Developments in software and digital technology have had wide ranging impacts on our leisure time, from movies on demand on our mobiles, internet on public transport and the ‘selfie’ saturated world of social media. Yet advancements in technology have also reached creative activities that are often considered far from mainstream and groups of individuals, who though they share a common interest, may pursue their leisure activity individually and in relative isolation.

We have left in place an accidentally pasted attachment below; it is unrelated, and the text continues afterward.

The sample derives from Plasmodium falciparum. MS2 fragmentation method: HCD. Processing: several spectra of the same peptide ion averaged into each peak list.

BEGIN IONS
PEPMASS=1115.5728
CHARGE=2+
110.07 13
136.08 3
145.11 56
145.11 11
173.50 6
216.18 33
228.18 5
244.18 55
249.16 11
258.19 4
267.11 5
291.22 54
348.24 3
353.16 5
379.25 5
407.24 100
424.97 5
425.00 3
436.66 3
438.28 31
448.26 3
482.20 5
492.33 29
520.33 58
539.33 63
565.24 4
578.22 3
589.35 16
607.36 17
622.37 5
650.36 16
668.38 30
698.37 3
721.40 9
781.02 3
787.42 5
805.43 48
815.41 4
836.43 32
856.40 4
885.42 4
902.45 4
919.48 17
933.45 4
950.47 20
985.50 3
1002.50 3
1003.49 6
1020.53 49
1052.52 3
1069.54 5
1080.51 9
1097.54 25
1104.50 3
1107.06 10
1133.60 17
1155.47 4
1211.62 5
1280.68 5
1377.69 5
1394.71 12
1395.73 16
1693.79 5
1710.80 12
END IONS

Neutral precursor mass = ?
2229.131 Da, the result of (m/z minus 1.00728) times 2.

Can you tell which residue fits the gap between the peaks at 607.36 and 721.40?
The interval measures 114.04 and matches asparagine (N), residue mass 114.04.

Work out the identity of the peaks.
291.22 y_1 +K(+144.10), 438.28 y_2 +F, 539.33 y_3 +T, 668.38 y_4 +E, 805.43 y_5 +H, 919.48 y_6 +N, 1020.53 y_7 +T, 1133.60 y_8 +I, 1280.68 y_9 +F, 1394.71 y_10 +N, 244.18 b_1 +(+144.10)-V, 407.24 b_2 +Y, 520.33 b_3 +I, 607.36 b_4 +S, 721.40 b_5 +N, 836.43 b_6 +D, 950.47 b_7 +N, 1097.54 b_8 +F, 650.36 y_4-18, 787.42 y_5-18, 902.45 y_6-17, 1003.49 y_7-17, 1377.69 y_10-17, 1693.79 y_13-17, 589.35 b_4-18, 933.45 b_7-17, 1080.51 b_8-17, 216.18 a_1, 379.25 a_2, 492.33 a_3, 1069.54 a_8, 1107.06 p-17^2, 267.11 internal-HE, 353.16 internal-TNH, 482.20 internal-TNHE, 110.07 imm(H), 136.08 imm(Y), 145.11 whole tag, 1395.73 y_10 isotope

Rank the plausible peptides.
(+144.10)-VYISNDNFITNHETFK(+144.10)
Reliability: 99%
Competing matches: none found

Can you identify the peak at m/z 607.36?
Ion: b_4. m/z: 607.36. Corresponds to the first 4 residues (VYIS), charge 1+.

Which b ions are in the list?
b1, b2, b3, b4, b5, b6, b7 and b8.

One such social group is that of model railway enthusiasts. For these collectors, builders and hobbyists the developments in software have enabled fundamental changes to the way they explore and express their interests. Geographically dispersed and relatively few in number (estimated in the low hundreds in Ireland) software has offered a means of augmenting the traditional physical locations of interaction, socialising and knowledge sharing. Software and connectivity have enabled a network of online interactions that has linked individuals more closely with the commercial suppliers and the specialist manufacturers of the models they consume, extending the reach of the community beyond the traditional clubs or shows. It has facilitated efficient access to, and the sharing of, previously inaccessible or unknown historic and practical knowledge regarding even the most obscure topics such as window size and seat positions. Building upon more traditional sources of historic data such as printed media and journals, software has also enabled the capture of dispersed and divergent forms of data and facilitated their transformation, via computerised production methods, into ready-to-run models with unprecedented levels of physical detail and functionality. Continue reading